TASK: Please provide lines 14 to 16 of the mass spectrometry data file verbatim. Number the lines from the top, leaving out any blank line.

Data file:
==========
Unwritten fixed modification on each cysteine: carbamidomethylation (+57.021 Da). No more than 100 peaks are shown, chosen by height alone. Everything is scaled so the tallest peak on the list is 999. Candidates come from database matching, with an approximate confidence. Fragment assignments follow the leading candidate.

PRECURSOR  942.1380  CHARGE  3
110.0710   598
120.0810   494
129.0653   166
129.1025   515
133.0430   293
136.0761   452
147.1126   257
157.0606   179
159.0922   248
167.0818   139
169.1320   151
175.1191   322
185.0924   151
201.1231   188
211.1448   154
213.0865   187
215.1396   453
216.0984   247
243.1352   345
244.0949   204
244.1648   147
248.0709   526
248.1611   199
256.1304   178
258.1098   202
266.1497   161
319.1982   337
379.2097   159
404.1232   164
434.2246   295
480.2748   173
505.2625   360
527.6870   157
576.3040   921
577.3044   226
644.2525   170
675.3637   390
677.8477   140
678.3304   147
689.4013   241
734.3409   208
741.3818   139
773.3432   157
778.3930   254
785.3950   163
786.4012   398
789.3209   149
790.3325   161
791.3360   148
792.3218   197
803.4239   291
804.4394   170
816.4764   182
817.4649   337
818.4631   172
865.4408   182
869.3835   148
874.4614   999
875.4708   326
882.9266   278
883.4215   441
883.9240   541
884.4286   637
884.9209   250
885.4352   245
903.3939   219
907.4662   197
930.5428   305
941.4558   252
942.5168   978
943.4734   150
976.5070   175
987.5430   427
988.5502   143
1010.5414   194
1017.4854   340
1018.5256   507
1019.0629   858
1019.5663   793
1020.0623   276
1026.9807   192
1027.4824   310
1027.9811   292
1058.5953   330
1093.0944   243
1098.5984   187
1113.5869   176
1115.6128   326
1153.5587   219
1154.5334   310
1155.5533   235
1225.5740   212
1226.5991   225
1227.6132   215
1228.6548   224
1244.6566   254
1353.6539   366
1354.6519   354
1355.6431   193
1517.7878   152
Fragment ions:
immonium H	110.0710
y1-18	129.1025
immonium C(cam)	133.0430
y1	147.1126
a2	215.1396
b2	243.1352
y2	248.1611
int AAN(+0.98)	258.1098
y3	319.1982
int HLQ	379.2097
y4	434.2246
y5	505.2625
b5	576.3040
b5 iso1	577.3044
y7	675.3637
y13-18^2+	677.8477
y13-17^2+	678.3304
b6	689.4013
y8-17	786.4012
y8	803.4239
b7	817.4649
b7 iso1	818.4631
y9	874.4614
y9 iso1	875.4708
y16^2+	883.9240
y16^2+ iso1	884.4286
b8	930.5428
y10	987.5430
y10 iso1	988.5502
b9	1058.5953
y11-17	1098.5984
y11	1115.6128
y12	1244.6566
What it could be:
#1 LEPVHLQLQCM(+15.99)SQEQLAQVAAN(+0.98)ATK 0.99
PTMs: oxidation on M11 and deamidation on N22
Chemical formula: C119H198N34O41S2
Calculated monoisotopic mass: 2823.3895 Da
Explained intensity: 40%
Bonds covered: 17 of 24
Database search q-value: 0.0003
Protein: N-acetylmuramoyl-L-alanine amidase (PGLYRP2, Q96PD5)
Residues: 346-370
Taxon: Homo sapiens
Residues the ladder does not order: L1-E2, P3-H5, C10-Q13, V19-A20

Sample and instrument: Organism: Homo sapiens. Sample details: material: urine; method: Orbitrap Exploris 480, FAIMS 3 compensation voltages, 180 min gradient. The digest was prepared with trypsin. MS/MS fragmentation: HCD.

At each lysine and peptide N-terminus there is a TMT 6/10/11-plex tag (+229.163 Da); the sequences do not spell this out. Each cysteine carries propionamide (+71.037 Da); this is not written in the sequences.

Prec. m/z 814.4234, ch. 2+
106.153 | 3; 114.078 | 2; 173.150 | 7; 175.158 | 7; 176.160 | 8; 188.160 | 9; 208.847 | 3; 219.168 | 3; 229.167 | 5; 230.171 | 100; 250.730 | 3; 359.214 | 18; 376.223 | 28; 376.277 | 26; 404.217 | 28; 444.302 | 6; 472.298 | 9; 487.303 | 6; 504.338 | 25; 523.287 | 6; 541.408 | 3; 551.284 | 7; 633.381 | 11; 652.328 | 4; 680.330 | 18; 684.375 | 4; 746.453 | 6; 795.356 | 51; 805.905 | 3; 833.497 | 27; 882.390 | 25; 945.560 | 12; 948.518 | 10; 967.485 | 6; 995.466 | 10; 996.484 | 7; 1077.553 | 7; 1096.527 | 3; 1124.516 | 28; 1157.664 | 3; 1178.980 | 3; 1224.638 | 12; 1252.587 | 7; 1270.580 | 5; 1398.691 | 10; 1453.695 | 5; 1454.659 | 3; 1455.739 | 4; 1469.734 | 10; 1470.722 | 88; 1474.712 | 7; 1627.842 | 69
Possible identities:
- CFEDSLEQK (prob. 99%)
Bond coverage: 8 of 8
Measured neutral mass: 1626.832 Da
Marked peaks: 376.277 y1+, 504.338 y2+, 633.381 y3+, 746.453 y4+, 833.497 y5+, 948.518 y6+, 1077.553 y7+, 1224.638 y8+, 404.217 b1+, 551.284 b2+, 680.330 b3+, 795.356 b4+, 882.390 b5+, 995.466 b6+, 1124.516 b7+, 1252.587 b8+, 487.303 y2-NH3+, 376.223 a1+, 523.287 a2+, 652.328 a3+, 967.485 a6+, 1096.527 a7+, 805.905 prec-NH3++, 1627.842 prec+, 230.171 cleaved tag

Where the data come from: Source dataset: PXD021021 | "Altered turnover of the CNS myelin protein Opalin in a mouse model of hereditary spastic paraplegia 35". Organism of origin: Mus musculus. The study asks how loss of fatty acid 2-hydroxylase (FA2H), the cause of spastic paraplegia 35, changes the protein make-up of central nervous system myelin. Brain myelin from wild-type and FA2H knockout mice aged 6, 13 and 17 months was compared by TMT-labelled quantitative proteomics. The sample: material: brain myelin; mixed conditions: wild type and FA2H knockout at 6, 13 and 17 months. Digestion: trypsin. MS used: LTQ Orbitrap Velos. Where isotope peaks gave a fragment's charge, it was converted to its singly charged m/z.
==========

175.1191   322
185.0924   151
201.1231   188